How to Flip a House in 90 Days: Getting Started to Demolition

By: Diy maven Nov 20, 2006

The short version:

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Find the money to buy a depressed property in a great location, and then work your behind off.

The long version:

In our case, we exercised a line a credit against the equity in our home to come up with the funds. That only provide for half of what we needed, so we found a guy with cash who was as crazy as we were with whom to partner. We hired a lawyer to draw up an LLC to protect us, financially.

Don’t let the picture of this cute 1 ½ story fool you; inside is was barely habitable. Half the work, however, was complete. Its new siding, roof, soffits and fascia proved it as the perfect house for us.

When buying a home to flip, location is more important than ever because when you’re finished with the remodel, you’re going to want to unload the financial burden as soon as possible. Also, when looking for a property, it was important to us to find something convenient. We did not want to return home from our 9 to 5 jobs and drive an hour to get to the project to start our work for the night.

Can We Start Remodeling Now?

No. Before you close on the house, you’ll need to get insurance for it. This can be tricky. Our homeowner’s provider couldn’t help us as our flipper was going to be unoccupied, so we had to find an insurer who would be willing to take the risk. And, as always, the greater the risk, the higher the price.

Try to get into the house before you close, so you can start taking measurements for all lead-time components such as cabinetry and flooring. You’ll also want to make contact with all technical trades-people you might need to hire as you proceed. Referrals are a must! You need reliable people who will help keep the project on schedule and on budget.

Contact the city in which your flipper is located so you can arrange for all permits needed.

The Fun Begins...And Ends

We gutted the entire house, save one bathroom for obvious reasons. The kitchen, pictured right, was emptied in 20 minutes thanks to cabinetry that was nearly falling off the walls. I don’t know anyone who doesn’t enjoy demolition, so relish it! It might be the last fun you’ll have for...oh...about 90 days.

 

Check back tomorrow for the second installment (How to Flip a House in 90 Days: Let the Construction Begin) of this series.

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Comments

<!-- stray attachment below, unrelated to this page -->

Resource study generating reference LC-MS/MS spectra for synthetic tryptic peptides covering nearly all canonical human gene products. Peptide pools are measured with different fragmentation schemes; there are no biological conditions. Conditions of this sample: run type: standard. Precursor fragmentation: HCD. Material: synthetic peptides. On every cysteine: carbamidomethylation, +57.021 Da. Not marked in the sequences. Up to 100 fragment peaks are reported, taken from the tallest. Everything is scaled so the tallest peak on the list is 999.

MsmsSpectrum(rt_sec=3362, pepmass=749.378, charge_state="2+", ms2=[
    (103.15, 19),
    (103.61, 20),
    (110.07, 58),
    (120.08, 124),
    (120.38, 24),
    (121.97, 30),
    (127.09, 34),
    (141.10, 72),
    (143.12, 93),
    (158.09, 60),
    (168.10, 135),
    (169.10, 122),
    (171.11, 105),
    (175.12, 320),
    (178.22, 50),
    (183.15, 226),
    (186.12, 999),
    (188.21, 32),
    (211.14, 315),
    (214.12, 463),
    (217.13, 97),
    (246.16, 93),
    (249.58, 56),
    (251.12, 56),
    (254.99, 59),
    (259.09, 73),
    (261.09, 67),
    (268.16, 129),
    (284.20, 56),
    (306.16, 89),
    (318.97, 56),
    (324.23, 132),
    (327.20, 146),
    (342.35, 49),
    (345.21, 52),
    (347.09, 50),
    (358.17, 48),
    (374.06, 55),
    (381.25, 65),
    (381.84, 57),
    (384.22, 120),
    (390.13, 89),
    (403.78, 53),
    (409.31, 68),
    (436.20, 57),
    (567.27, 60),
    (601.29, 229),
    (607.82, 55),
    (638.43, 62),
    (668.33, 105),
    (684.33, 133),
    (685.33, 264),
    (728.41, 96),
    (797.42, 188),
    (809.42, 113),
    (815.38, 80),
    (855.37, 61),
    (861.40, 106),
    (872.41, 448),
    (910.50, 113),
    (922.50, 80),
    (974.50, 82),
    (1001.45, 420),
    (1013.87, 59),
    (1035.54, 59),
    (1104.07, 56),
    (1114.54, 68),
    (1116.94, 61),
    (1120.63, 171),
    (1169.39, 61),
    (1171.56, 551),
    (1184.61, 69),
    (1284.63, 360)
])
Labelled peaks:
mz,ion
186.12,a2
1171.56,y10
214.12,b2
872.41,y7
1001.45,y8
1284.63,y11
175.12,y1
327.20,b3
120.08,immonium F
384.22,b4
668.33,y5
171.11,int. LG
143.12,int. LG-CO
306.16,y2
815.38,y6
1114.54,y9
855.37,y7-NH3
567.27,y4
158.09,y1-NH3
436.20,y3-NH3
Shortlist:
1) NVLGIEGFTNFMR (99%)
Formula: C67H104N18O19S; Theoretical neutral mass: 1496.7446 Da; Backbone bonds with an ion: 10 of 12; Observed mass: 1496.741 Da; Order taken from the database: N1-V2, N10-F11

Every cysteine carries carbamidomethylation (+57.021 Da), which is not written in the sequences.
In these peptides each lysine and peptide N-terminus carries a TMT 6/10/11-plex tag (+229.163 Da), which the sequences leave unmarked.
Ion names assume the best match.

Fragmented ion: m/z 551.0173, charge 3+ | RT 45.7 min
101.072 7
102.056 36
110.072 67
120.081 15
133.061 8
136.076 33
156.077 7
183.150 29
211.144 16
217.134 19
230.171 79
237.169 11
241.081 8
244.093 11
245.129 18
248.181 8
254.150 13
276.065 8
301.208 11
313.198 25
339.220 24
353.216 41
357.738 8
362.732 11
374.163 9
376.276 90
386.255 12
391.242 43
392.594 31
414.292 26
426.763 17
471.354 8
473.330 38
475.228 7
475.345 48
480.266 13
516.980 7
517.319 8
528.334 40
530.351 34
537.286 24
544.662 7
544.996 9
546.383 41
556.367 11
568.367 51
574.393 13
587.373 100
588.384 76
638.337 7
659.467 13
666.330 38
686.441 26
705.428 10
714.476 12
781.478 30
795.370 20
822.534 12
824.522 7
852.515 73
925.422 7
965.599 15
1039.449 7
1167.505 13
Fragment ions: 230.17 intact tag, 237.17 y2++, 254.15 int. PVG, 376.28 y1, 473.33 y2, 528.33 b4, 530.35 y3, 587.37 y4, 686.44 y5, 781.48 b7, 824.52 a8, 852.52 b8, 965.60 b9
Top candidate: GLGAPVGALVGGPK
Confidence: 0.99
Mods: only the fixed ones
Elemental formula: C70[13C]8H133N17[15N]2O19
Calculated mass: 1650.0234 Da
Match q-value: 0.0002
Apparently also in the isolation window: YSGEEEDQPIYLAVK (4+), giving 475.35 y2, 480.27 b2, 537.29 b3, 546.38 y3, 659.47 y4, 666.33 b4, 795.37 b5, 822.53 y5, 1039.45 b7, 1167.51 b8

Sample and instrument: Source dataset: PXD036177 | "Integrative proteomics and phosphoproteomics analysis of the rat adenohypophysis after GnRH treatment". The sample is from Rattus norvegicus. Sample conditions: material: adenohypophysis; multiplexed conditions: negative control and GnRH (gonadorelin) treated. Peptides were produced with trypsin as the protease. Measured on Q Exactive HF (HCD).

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i need help to fix my home so i can sell my home.

 

Nice to find a group of DIYer's. My place was abandonned for over 2 years. It was a complete gut job also.

A lot of work but got it for next to nothing. I'm also blogging about my first foreclosure rehab at

http://www.garbes.com/hd-blog/index.php?cat=15 'My Flippin House"

good to see this here......my mother tells me that "flipping a house" is exactly what I need to do.
Okay, DIY Maven, I have one word for you: Uncle! I give in! Your latest project is (deservedly) featured on the main Curbly page (congratulations, by the way), and I'm fairly confident you didn't have to barter 100 DIY CD lampshades to get the spotlight. I'm starting to feel like a DIY poser in light of this latest contribution. ~ Gregory

Absolutely include the video of your construction on a post! You'll be as cool as Bruno, then!!

As far as bungee jumping from your helicopter-tiny-house-mobile, I think I'd pay to see that! Hey, how about a pay per view Curbly post???? Bruno and Ben, are you reading this???

DIY Maven, You rock! And this is just the first installment of a series? We're way beyond mobiles made from old CDs now. Stay tuned for the first installment in my multi-part series titled, "How to Build a House in 90 Days: Getting Started to Completion" including time lapse video edited on my super computer and ported from YouTube. I was actually thinking about this yesterday. I have the video footage from when I built my tiny home (another DIY project where someone else did most of the work). It actually did take about 90 days, so I'm not just copying your title for the fun of it (although I might borrow your headings - they're pretty good). I put in about 60 hours on the project and Jay Shafer put in about 200 hours of work. In a separate DIY series I plan to show how to make a mobile out of tiny houses using a helicopter or large crain and some high-tension steel cables. The video for that series might just include me bunji jumping from the mobile. ~ Gregory
DIY Maven, You rock! And this is just the first installment of a series? We're way beyond mobiles made from old CDs now. Stay tuned for the first installment in my multi-part series titled, "How to Build a House in 90 Days: Getting Started to Completion" including time lapse video edited on my super computer and ported from YouTube. I was actually thinking about this yesterday. I have the video footage from when I built my tiny home (another DIY project where someone else did most of the work). It actually did take about 90 days, so I'm not just copying your title for the fun of it (although I might borrow your headings - they're pretty good). I put in about 60 hours on the project and Jay Shafer put in about 200 hours of work. In a separate DIY series I plan to show how to make a mobile out of tiny houses using a helicopter or large crain and some high-tension steel cables. The video for that series might just include me bunji jumping from the mobile. ~ Gregory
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